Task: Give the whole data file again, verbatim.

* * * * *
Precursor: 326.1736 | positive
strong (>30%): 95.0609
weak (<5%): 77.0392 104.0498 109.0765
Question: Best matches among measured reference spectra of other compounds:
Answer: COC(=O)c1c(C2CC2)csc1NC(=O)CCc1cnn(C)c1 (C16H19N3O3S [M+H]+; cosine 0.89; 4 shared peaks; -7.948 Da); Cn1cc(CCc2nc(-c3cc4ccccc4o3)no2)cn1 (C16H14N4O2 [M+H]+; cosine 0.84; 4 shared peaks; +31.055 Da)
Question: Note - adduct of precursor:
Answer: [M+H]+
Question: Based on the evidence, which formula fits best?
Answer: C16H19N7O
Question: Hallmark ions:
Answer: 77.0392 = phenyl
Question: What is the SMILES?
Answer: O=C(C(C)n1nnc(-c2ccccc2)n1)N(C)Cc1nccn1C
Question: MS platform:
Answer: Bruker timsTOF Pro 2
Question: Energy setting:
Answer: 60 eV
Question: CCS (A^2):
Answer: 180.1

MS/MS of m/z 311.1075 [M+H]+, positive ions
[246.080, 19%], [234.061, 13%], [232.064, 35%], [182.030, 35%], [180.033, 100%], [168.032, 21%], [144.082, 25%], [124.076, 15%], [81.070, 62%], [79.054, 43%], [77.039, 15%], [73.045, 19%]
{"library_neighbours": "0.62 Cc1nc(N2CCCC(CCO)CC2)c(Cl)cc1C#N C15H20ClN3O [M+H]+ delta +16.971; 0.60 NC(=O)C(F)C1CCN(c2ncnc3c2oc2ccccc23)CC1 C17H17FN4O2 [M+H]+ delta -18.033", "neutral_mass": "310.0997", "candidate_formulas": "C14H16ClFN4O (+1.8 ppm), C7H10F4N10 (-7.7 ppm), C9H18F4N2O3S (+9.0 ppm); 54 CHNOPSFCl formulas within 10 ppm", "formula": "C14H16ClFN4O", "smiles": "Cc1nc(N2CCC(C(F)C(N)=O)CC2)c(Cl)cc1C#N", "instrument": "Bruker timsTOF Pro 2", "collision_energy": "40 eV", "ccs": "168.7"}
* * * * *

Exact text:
Precursor: 326.1736 | positive
strong (>30%): 95.0609
weak (<5%): 77.0392 104.0498 109.0765
Question: Best matches among measured reference spectra of other compounds:
Answer: COC(=O)c1c(C2CC2)csc1NC(=O)CCc1cnn(C)c1 (C16H19N3O3S [M+H]+; cosine 0.89; 4 shared peaks; -7.948 Da); Cn1cc(CCc2nc(-c3cc4ccccc4o3)no2)cn1 (C16H14N4O2 [M+H]+; cosine 0.84; 4 shared peaks; +31.055 Da)
Question: Note - adduct of precursor:
Answer: [M+H]+
Question: Based on the evidence, which formula fits best?
Answer: C16H19N7O
Question: Hallmark ions:
Answer: 77.0392 = phenyl
Question: What is the SMILES?
Answer: O=C(C(C)n1nnc(-c2ccccc2)n1)N(C)Cc1nccn1C
Question: MS platform:
Answer: Bruker timsTOF Pro 2
Question: Energy setting:
Answer: 60 eV
Question: CCS (A^2):
Answer: 180.1

MS/MS of m/z 311.1075 [M+H]+, positive ions
[246.080, 19%], [234.061, 13%], [232.064, 35%], [182.030, 35%], [180.033, 100%], [168.032, 21%], [144.082, 25%], [124.076, 15%], [81.070, 62%], [79.054, 43%], [77.039, 15%], [73.045, 19%]
{"library_neighbours": "0.62 Cc1nc(N2CCCC(CCO)CC2)c(Cl)cc1C#N C15H20ClN3O [M+H]+ delta +16.971; 0.60 NC(=O)C(F)C1CCN(c2ncnc3c2oc2ccccc23)CC1 C17H17FN4O2 [M+H]+ delta -18.033", "neutral_mass": "310.0997", "candidate_formulas": "C14H16ClFN4O (+1.8 ppm), C7H10F4N10 (-7.7 ppm), C9H18F4N2O3S (+9.0 ppm); 54 CHNOPSFCl formulas within 10 ppm", "formula": "C14H16ClFN4O", "smiles": "Cc1nc(N2CCC(C(F)C(N)=O)CC2)c(Cl)cc1C#N", "instrument": "Bruker timsTOF Pro 2", "collision_energy": "40 eV", "ccs": "168.7"}